We need go no further than consulting this precedent to resolve the instant appeal.
He then goes on to state that the majority erred both in deciding to look at the IRS’s argument and to rule on it. As well, he clearly indicates that their acceptance of the entire development as the item to be tested for 95% of the costs appears to be at odds with the regulation:
…[T]he fact remains that a Taxpayer could readily manipulate the 95 percent completion test by deliberately incurring development costs of less than 95 percent and deferring the balance of the costs indefinitely, correspondingly deferring taxes indefinitely. I am not persuaded that this interpretation of the regulation is consistent with its plain language. For that reason, I would affirm the Tax Court's decision solely on the basis that the Commissioner failed to raise this issue sufficiently for the Tax Court to rule on it. I would reserve resolution of this important issue for a case where it was fairly joined.
At this point advisers likely should take care with the status of this issue. While the Ninth Circuit majority accepted the view that the entire development is the item to be tested, it seems very possible that view might not hold in other circuits.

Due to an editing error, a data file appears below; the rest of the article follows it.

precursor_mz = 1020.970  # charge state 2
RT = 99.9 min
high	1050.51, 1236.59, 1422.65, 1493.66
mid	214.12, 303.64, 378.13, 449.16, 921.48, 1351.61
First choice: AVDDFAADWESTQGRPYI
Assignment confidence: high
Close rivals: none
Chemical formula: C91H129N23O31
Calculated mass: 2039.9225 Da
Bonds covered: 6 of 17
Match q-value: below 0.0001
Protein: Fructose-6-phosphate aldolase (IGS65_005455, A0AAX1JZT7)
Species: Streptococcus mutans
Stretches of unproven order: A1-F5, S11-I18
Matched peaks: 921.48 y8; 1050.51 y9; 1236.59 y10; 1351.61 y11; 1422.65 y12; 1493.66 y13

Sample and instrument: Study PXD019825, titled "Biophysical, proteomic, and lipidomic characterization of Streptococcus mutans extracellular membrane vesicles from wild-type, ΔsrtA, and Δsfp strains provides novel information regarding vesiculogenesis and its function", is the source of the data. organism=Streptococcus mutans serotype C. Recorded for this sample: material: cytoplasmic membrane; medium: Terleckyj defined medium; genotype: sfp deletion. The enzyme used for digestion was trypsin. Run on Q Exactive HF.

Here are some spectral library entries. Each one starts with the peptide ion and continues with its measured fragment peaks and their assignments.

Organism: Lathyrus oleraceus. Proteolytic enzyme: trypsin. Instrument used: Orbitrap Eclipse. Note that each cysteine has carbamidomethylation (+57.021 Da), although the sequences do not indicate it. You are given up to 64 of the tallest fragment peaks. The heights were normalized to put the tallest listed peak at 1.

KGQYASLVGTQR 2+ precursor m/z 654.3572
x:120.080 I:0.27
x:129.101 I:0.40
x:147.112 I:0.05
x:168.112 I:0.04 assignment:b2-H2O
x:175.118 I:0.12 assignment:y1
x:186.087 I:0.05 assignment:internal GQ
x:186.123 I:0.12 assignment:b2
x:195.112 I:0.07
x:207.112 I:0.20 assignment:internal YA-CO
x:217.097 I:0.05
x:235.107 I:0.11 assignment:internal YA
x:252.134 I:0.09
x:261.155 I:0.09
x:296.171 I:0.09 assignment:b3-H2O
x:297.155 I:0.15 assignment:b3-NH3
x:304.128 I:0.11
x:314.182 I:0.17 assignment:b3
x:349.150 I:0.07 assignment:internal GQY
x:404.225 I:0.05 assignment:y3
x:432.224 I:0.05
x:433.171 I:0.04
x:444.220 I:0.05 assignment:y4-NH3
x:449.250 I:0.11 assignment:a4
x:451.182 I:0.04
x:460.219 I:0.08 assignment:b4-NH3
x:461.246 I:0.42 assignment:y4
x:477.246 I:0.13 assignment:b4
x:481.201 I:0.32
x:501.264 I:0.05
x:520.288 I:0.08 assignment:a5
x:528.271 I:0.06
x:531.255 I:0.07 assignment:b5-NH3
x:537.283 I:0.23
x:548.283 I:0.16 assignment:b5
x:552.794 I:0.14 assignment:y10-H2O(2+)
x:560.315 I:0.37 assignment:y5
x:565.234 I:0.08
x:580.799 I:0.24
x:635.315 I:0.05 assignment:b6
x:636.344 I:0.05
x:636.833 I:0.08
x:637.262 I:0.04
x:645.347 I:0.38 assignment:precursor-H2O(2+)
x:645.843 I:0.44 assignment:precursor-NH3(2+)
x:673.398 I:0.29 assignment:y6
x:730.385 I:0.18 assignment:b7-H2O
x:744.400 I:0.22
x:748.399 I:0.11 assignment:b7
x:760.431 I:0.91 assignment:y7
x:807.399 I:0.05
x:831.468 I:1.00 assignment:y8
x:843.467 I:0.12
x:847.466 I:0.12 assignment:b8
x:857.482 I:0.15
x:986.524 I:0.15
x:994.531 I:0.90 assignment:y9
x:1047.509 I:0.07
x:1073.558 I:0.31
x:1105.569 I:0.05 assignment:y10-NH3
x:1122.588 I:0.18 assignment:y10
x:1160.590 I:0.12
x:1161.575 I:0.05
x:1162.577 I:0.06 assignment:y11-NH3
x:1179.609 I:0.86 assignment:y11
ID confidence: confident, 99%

As well, outside the Ninth Circuit, arguably the Tax Court could view their holding as limited to the question of the inclusion of more than just the particular costs of one house without necessarily holding that the entire development is the proper item to test for 95%.
That is, the Tax Court could take the position, stated in the Ninth Circuit opinion, that as the item was never contested there was no real decision on what would be the proper measurement level. But the one thing we know for sure is that all parties agree that in a development such as this the costs for the contract are not solely limited to costs incurred on the particular lot.